The prevalence and incidence of thyroid dysfunction in patients with diabetes - a longitudinal follow-up study

Abstract

Background

Thyroid dysfunction (TD) occurs in 13.4% of diabetic patients, which has prompted recommendations for annual thyroid screening in patients with diabetes. However, recommendations for annual screening should be based on disease incidence rather than prevalence.

Methods

In 1997–1998, seven hundred and thirty patients (618 type 2 diabetes, 55% male; 112 type 1 diabetes, 47% male) were sequentially screened for TD. The 639 patients with normal thyroid function were followed from 1999 to 2006, with annual thyroid function tests.

Results

A total of 21/112 (19%) with type 1 diabetes (T1DM) and 70/618 (11%) with type 2 diabetes (T2DM) had TD. TD was more frequent in females (p < 0.05) and T1DM (p = 0.04). The mean annual rate of conversion to abnormal tests was 2.1%. At 8 years, there were 100 new cases of TD representing 15.6% of the cohort (17 T1DM and 83 T2DM). TD was more frequent in females (p < 0.05), but there was no difference in the incidence of new TD between T1DM and T2DM (p = 0.39).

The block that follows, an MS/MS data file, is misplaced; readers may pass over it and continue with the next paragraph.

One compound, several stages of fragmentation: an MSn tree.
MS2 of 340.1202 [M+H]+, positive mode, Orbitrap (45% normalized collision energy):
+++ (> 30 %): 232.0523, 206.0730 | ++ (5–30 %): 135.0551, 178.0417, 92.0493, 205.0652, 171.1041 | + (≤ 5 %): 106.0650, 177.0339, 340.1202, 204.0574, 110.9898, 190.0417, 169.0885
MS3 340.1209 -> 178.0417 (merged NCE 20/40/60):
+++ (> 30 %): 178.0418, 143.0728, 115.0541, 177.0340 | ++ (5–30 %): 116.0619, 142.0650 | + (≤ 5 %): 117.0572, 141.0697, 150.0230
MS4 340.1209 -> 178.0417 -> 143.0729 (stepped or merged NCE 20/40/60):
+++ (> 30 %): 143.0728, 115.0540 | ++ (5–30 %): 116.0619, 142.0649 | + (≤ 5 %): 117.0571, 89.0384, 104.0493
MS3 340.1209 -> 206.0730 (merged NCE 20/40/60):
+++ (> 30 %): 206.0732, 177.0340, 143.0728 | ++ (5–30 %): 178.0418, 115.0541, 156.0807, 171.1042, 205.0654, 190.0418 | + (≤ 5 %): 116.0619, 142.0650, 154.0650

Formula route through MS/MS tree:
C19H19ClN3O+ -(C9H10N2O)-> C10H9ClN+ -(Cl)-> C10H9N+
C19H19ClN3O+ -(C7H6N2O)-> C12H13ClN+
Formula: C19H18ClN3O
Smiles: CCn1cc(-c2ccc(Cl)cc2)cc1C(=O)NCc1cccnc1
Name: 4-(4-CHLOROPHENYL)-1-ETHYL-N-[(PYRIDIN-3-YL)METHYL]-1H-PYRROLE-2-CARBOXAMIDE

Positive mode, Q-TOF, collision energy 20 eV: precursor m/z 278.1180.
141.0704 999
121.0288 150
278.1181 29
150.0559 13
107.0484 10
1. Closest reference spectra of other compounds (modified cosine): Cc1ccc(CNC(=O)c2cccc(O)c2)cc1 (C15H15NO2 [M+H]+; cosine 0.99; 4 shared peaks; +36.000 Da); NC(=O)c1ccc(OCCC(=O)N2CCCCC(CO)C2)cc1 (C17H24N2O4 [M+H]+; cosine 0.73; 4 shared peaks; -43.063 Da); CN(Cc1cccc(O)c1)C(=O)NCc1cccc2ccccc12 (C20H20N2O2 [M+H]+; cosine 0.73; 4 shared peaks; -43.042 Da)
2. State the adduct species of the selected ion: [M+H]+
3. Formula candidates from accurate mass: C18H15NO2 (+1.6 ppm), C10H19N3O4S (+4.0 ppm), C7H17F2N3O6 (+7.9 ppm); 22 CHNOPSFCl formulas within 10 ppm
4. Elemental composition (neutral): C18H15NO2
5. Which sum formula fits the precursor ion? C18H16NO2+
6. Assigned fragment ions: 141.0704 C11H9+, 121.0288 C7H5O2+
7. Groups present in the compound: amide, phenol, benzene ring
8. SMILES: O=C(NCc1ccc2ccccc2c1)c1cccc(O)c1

Conclusions

Our data confirms the high prevalence of TD in diabetic patients, in concordance with the results from other series. We found only 25 treatable cases of new thyroid disease from 639 patients in the 8-year follow-up, less than 0.5% per year. The low incidence of treatable thyroid disease challenges the need for annual screening for thyroid abnormalities in patients with type 2 diabetes.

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Correspondence to Christopher J. Thompson.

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Tudor, R.M., Garrahy, A., Woods, C.P. et al. The prevalence and incidence of thyroid dysfunction in patients with diabetes - a longitudinal follow-up study. Ir J Med Sci 189, 171–175 (2020). https://doi.org/10.1007/s11845-019-02082-9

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Keywords

  • Diabetes mellitus
  • Incidence
  • Prevalence
  • Thyroid disease
  • Thyroid dysfunction